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A funny way to evaluate consumer behavior
There had been conflicting ideas among researches regarding the proper use of consumer oriented data and how marketers can effectively use them to achieve great results for their companies. Advertising as a part of an integrated marketing communication strategy has actually tried to make successful inroads into consumer minds for the last few decades. Now, how successful story it has been, is a debatable matter altogether. The question is whether or not you can sell an ice cream to an Eskimo? The critical factor which needs to be ascertained here is that whether or not the Eskimo will like the ice cream or will it give him a major shock. Now considering that he likes the ice cream and he accepts it, the next question will arise, that what flavor does he likes? Or in which shape and form will he accept the product more? Can he really afford the price at which you will sell the ice cream? These kinds of questions will become obvious once you are trying to close any deal. So in order to answer these questions, it is important to know the consumer well enough to place the product accordingly. Thus in order to sell an ice cream to the Eskimo, you need to know the “Eskimo”. Marketers over the years have failed many times while placing their product in foreign markets or unknown territory. Generally when a company starts manufacturing a product or setting up a service station, they respond to the needs and wants of the local market around them. This is quite obvious considering the fact that a company thinks about global expansion at a much later stage when it has already established a solid base in their domestic market.

Understanding the foreign markets always has been a tricky puzzle for the strategic marketing managers of firms. Sometimes in order to penetrate a lucrative foreign market the entire set of marketing mix needed to be changed and that is again a very difficult task as far as the company is concerned. Burger King faced such issues when it first entered the Japanese market. They never altered their product design or the price which made their venture to be a complete failure. The Japanese people were not ready to accept the lager sized burgers and moreover in order to maintain the same quality as in the United States; Burger King had to ask a price which even the Japanese consumers were not ready to pay. At the same time McDonald’s focused on introducing cheaper and smaller products which the Japanese consumers accepted quite readily. Thus here we can see when the market penetration level is not that deep, a company cannot compete on the basis of the product quality, but on the other hand the price becomes a determining factor. At that time the Japanese consumers were not ready to pay that high for a product which they were not that certain about. But gradually as now the Japanese economy has opened up and the culture is now much more Globalized, the taste and preferences changed. For that reason Burger King had made a new entry in the year 2007. The market is much more matured and the consumers now have the ability to distinguish quality, thus the price of the burgers does not seem to be the only factor determining the level of market penetration. Moreover Burger King has introduced few fast foods which are popular in the local markets of Japan in order to connect to the local culture.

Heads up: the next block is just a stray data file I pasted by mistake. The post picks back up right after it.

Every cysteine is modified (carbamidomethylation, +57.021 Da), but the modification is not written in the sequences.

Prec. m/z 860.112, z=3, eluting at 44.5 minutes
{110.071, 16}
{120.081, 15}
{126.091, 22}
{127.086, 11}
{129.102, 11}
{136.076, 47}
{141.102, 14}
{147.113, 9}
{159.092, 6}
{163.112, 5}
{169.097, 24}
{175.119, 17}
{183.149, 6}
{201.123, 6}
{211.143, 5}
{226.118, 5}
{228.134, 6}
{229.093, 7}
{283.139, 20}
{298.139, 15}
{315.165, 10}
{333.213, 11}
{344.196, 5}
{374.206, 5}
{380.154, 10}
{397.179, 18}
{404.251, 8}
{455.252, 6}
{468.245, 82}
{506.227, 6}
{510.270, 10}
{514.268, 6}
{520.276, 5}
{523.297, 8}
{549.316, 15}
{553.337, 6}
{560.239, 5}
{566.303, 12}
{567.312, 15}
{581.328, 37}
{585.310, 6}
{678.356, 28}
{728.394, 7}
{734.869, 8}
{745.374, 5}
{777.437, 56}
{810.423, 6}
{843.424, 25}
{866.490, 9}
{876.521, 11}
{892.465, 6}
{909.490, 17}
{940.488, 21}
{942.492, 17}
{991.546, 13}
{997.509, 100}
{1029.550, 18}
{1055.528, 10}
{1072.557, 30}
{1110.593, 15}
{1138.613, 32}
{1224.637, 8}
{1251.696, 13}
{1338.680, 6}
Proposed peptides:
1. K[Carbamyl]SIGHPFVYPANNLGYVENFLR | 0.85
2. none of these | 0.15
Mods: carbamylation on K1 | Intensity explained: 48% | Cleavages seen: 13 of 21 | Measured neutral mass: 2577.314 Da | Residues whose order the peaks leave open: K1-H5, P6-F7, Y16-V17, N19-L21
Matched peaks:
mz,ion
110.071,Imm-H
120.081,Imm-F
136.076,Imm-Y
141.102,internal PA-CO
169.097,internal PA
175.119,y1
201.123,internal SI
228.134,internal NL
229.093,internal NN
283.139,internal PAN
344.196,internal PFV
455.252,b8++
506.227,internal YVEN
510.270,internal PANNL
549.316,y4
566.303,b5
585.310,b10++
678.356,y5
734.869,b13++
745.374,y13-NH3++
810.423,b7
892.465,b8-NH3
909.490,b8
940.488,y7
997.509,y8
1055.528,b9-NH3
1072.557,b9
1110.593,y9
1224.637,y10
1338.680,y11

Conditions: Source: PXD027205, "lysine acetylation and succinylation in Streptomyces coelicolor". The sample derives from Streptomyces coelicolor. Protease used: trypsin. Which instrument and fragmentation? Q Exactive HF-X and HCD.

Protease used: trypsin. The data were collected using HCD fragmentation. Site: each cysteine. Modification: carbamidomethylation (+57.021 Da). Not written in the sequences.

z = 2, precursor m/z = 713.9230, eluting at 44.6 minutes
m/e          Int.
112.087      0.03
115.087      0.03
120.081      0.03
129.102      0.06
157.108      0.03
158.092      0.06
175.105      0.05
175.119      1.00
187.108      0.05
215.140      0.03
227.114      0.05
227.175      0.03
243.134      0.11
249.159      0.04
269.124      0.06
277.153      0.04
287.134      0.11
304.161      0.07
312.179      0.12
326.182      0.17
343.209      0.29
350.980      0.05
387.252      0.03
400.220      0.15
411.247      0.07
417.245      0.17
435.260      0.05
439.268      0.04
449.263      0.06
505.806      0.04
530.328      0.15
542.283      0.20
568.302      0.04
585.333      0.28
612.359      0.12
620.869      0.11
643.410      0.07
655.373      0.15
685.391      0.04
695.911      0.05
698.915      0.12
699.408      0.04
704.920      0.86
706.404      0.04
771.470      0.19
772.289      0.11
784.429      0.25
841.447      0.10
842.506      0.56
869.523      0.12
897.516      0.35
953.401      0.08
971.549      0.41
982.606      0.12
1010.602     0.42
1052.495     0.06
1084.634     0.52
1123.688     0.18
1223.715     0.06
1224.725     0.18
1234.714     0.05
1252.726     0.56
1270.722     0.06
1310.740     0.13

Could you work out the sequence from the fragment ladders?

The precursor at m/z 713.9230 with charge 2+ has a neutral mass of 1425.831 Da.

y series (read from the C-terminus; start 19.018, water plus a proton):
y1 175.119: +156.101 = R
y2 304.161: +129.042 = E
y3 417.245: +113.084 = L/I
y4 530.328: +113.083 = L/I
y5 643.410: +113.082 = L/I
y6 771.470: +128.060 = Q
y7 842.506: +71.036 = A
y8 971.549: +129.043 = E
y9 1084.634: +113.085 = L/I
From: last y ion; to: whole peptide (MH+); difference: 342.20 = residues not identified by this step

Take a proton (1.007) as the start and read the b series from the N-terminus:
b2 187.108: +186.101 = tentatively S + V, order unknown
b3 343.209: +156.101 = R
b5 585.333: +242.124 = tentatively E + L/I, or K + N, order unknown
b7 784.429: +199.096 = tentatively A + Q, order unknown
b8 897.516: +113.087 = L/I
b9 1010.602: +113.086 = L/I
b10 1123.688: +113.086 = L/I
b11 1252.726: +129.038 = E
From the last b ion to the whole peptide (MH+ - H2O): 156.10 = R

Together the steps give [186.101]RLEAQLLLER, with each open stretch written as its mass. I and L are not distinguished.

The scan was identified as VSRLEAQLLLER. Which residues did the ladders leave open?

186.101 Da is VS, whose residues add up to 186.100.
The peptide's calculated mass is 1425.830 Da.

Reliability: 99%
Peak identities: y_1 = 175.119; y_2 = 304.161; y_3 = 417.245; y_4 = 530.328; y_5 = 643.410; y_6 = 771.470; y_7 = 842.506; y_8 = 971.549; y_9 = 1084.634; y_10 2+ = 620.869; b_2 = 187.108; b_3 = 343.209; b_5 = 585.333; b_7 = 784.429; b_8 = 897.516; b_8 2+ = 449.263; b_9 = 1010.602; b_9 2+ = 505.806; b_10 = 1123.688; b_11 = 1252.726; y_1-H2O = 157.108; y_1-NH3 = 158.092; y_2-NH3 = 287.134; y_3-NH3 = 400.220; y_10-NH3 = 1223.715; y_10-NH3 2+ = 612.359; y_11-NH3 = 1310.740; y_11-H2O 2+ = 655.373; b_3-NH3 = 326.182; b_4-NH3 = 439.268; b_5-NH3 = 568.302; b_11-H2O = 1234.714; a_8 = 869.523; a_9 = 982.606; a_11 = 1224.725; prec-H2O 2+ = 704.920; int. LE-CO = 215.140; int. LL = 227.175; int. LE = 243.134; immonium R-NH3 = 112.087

Now the question is to what extent should a company mould its marketing mix in order to capture a foreign market? The threat of losing its brand identity and core values is always there. Thus it is important that some core aspects of the firm should be maintained all throughout the global outlets and branches which will help the consumers relate to the original brand. Starbucks for instance maintains the store d├ęcor and outlook constant in all their global outlets and this serves the purpose of the brand identity that it requires specially in a foreign territory. Whenever a consumer is stepping inside the store he or she should realize and feel that they are entering a Starbucks and not just another coffee shop. This makes the subject of studying global expansion strategy so interesting. The marketers should have the ability to understand the needs and wants of the domestic consumers and place their products accordingly, at the same time maintaining the core brand values that it is carrying from the country of origin. It is like introducing an existing brand culture to a different region while getting introduced to it and vice versa. This level of invisible communications actually makes a successful international marketing strategy. For that reason, in order to sell an ice cream to an Eskimo, it is not only important to know the Eskimo but at the same time you have to make sure that the Eskimo also starts knowing and understanding you well enough so that he will ask for another one after finishing off with the first ice cream.

But is it always such a focused effort? Or is it the advertisers should always focus more when their company is entering a new market? Isn’t a challenge itself to know the market in which the company existed? Isn’t it difficult for us to know the person we are living with? Ok! Now I am making it too deep to digest... Well the fact is that the easiest way to know the needs and the wants of the consumers is to make them believe that your product actually suits their need. That is what the global advertisers would like to say. Ten years back, there was no demand for i-pads, because it was yet to be invented. The constant innovation on the part of the electronic durable companies is what makes the perceptions of the consumers change so drastically.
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